Llewyn Davis in Inside Llewyn Davis

“I lost their fucking cat. I feel bad about it.”

Sadness has become the new normal for Oscar Isaac’s down but not quite out folk singer attempting to go solo in 1961 Greenwich Village. The wavy curls and thick beard, that face looking off into the distance, his passionate performances; this character breathes equal parts artistic genius and self-pity. More so than most Coen characters, Llewyn’s frustration with life’s contradictions cracks through his emo exterior. He truly is the man of constant (self-sustaining) sorrow, and it’s hard not too feel somewhat bad for his plight.


Amy Archer in The Hudsucker Proxy

“He’s a real moron. That’s a five-letter word for imbecile. As pure a specimen as I’ve ever run across.”

Jennifer Jason Leigh’s sharp and suspicious journalist Amy Archer bulldozes any man that gets in her way. She takes her editor to task one moment and then bats her eyes like a true femme fatale the next. Like the second coming of Rosalind Russell in His Girl Friday, her powers are on full display early on inside the newsroom of the daily paper (a male institution). She types away furiously while yelling into the phone and contributing to the crossword puzzle being created across the room. Archer closes out the scene with cinema’s greatest whistle, confirming that indeed, the future is now.


Barton Fink in Barton Fink

“In a sense, we’re all alone in the world, aren’t we John?”

John Tuturro meets the devil (John Goodman) and gives him advice on the irony of isolation and loneliness. This nebbish writer from New York City who’s just traveled to Hollywood has no clue of what’s coming, and the way Barton’s face shifts from starving artist apathy to real concern throughout is one of the film’s many joys. The beginning of the end comes when Barton’s writing is interrupted by a deafening shotgun blast from another room. Peering out into the empty hallway, his frightened face waits for some kind of rational revelation. It will never come.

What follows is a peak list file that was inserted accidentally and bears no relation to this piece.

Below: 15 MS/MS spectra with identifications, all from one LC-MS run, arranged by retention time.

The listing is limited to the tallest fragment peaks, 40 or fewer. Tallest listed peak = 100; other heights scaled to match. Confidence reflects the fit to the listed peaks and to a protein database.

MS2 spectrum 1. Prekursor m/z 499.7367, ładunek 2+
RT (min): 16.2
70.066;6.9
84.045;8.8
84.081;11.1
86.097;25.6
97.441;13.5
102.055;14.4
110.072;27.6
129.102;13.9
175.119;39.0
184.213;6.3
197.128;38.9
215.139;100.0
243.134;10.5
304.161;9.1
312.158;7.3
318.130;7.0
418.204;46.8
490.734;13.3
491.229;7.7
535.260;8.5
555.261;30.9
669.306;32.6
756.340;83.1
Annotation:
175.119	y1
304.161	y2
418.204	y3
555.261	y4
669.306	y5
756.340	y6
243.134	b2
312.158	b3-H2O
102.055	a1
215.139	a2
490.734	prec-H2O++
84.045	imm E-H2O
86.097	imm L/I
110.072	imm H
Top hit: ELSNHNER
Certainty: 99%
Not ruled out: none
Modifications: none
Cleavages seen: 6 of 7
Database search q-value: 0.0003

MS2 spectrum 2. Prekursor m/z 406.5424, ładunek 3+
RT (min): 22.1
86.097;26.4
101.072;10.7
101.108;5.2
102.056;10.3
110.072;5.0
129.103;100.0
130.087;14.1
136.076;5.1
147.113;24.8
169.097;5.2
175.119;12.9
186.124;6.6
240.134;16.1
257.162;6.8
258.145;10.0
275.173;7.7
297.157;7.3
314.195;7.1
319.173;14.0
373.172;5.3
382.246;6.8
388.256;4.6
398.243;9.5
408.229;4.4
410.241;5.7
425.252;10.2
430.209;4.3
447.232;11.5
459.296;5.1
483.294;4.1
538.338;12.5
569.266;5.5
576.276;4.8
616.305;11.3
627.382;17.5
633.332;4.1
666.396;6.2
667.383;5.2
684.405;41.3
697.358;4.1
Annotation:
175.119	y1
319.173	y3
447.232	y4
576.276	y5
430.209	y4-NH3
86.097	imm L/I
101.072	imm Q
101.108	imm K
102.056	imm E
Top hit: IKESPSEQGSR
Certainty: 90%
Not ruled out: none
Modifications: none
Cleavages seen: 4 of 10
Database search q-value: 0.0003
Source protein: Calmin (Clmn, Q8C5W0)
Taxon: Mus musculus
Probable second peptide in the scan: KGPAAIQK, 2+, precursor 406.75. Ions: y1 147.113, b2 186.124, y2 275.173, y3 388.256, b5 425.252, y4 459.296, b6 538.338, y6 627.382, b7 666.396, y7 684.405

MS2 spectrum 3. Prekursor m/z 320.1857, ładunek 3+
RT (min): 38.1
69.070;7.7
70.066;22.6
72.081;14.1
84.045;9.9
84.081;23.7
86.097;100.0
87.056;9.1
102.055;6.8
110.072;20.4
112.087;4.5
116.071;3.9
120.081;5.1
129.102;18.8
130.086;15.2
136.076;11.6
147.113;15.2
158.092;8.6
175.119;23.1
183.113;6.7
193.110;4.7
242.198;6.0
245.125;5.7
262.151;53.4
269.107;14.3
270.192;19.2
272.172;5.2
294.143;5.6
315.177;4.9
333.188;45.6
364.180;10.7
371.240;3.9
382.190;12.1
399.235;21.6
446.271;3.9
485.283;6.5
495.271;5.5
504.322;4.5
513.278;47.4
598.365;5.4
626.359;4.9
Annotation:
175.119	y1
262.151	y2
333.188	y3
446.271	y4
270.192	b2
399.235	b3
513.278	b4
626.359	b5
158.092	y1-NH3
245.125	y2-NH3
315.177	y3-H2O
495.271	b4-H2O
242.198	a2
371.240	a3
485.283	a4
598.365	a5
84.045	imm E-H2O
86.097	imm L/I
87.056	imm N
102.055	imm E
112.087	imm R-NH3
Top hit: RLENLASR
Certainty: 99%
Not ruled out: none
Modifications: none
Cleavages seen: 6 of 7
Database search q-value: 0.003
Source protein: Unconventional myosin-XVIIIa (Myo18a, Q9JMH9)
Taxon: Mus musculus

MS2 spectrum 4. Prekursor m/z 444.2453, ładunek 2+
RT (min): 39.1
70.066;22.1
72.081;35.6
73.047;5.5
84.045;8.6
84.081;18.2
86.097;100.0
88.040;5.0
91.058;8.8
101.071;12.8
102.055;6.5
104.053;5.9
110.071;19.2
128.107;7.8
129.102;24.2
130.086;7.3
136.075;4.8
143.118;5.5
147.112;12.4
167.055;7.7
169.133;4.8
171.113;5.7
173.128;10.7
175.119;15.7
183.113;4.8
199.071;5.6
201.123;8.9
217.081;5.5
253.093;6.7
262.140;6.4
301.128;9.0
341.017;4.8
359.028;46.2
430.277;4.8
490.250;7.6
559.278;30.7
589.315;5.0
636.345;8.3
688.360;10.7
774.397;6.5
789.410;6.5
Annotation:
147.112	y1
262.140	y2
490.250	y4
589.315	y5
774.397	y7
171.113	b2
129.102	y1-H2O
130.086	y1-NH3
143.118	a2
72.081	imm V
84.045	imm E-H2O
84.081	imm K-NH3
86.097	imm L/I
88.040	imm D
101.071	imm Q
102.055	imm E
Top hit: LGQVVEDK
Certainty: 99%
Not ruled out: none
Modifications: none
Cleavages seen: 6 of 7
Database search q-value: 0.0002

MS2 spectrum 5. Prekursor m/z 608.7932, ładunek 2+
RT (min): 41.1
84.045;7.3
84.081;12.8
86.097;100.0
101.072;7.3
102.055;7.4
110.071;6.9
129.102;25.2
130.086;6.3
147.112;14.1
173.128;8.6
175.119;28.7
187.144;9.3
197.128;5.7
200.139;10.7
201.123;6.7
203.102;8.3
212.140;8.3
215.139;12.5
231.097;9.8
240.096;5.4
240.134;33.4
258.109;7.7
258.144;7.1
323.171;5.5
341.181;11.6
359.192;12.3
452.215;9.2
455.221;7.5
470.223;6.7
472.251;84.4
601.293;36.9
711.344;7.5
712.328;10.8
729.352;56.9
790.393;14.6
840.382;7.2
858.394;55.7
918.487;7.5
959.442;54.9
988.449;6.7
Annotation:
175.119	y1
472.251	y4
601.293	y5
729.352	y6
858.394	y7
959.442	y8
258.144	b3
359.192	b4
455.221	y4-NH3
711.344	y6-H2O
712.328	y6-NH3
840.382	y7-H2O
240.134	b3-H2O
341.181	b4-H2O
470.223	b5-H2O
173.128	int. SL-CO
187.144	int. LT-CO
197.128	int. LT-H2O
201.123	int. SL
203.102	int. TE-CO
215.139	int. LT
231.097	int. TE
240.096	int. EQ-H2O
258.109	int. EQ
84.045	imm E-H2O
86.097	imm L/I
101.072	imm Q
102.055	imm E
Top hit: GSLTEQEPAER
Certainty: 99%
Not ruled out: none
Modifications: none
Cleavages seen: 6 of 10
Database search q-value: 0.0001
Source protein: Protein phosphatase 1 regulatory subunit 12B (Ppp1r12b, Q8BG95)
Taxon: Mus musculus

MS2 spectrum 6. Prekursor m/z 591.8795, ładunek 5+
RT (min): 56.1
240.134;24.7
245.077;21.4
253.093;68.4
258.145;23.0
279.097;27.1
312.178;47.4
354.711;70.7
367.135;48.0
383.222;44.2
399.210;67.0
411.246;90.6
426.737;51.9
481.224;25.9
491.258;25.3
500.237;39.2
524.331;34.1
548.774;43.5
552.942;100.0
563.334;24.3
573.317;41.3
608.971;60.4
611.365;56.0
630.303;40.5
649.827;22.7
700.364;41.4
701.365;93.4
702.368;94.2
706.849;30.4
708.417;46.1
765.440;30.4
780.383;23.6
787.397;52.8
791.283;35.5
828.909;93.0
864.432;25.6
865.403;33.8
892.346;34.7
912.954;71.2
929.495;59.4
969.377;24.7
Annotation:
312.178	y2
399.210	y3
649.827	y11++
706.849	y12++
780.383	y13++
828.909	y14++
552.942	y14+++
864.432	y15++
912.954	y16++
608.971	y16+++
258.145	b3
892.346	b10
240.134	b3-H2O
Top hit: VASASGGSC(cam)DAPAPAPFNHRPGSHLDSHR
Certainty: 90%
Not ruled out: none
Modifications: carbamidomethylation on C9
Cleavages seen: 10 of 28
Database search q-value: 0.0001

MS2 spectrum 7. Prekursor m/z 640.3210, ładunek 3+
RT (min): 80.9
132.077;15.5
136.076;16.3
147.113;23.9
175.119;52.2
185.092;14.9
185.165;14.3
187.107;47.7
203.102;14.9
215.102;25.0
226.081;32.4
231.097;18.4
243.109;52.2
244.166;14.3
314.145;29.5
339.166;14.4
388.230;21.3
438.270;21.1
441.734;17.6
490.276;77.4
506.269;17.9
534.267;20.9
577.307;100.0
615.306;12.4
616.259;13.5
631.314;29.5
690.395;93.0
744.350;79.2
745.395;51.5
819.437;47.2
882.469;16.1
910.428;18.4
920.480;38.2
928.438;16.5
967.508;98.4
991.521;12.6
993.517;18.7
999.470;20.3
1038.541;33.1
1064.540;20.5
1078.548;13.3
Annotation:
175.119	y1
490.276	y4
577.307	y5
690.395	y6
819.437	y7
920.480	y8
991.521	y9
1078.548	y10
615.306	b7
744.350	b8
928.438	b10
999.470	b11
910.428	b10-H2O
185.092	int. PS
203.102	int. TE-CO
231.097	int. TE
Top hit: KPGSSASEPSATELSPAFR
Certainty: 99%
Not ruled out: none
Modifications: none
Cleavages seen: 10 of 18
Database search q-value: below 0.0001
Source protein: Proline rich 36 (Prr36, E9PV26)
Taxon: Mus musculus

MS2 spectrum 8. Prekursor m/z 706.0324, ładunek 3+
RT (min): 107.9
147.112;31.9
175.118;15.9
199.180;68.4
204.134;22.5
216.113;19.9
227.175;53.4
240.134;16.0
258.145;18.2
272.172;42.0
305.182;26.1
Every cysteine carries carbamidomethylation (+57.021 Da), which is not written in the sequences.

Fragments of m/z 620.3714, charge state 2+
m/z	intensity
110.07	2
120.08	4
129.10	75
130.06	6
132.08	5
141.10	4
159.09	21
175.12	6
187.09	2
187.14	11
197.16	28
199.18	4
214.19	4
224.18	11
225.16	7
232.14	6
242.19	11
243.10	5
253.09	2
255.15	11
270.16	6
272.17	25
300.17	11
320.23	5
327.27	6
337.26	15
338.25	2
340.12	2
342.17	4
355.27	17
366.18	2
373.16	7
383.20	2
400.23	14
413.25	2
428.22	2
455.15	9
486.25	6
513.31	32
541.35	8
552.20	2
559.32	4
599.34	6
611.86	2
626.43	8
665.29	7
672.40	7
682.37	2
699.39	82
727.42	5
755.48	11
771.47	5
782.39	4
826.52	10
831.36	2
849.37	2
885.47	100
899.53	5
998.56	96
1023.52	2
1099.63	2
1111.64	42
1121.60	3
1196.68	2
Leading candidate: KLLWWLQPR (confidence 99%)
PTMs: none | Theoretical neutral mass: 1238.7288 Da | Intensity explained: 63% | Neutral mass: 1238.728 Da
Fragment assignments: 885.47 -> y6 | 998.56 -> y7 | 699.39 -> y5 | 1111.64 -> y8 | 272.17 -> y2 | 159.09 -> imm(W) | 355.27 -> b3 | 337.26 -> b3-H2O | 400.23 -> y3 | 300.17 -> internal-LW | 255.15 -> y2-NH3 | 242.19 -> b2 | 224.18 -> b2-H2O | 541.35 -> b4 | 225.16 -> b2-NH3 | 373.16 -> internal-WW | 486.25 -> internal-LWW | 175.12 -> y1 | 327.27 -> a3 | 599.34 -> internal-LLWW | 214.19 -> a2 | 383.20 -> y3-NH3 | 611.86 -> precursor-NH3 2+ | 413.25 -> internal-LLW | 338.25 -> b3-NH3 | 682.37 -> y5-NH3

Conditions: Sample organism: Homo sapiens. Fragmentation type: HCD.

Ed Crane in The Man Who Wasn’t There

“Me, I don’t talk much. I just cut the hair.”

Possibly the quietest (and saddest) protagonist in the Coen’s filmography, Billy Bob Thornton’s repressed barber does most of his talking through voice-over. But the deep wrinkles on his forehead communicate the wear and tear of a life numbed by conformity. Settling down has dark consequences, and when Ed Crane begins to realise the power he has to shape his life anew, things turn south very fast. No matter what dastardly deeds occur, his skeletal façade stays patiently aloof. Not even a death sentence can cause a spark of emotion.

Published 22 Feb 2016

Tags: Coen brothers Ethan Coen Frances McDormand George Clooney Holly Hunter Joel Coen Nicolas Cage Tom Hanks